You’ve previously taught creative writing in American universities. What do you think you learned from that experience? Did it broaden your idea of what a creative writing class can be? Is it different to what we do in England?
I actually don’t have much experience of writing classes in the UK. I got practically all of my writing education in the US and had my only teaching experiences there, too. So I have this American bias, and I wouldn’t try to compare and contrast. The great thing, I think, is a creative writing class can really be anything. You’re not bound to a set of rules or information or a method. You’re completely determined by who happens to be in the class, their personalities and inclinations and styles and backgrounds, so you’ll find something new each time. The first few workshops I took, I was amazed at how exposed I felt afterwards, as if I’d attended a therapy session or something. It was quite addictive. I learned that through teaching undergraduates, too. The workshop was a place to hone our writing skill, but at the same time, it functioned as this other thing, a place to work out problems, personas, and to maybe scrub away the sheen we put on in other disciplines.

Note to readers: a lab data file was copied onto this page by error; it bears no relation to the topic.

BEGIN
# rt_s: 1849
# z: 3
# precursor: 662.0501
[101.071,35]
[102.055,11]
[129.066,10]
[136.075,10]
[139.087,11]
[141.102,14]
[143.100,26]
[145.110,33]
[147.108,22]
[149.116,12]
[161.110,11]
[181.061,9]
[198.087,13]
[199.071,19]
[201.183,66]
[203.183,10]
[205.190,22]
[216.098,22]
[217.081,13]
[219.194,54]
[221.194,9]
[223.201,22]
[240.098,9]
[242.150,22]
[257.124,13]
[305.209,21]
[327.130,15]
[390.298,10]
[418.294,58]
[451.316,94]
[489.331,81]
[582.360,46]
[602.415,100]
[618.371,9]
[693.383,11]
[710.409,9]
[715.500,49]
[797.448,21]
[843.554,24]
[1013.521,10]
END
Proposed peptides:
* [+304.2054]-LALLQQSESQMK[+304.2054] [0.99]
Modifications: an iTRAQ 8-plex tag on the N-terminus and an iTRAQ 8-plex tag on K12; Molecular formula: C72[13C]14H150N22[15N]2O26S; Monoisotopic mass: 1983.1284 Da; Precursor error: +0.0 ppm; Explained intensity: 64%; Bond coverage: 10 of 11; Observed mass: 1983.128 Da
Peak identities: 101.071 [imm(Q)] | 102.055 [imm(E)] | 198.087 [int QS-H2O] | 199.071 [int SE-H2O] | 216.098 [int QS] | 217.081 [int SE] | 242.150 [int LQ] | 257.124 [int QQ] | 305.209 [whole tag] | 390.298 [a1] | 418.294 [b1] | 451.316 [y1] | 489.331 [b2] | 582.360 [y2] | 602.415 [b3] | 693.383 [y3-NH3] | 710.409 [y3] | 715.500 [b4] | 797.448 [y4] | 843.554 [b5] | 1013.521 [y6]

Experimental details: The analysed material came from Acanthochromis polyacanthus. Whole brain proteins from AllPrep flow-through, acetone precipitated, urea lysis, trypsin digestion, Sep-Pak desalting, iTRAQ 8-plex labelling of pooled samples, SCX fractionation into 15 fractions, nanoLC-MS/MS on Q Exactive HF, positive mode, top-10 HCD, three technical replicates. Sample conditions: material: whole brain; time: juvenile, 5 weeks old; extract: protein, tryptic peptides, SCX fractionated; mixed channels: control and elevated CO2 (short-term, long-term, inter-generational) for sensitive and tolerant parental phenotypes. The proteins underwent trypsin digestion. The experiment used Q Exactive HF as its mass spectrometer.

You’ve joined the Unthank School to replace Sarah Bower as tutor for the Introduction to Writing Fiction, where we work on the basics with writers who have little or no experience. What are the essentials that new writers need to get to grips with when they start to write for the first time?
Firstly, I think it’s about “finding your people.” Reading enough and widely enough that you discover the kindred spirits — poets, novelists, essayists, visual artists, anyone — who make you understand why you’re writing. A teacher or mentor can help with that, by seeing your work and recommending writers who might be your people, and that’s something I try to do too.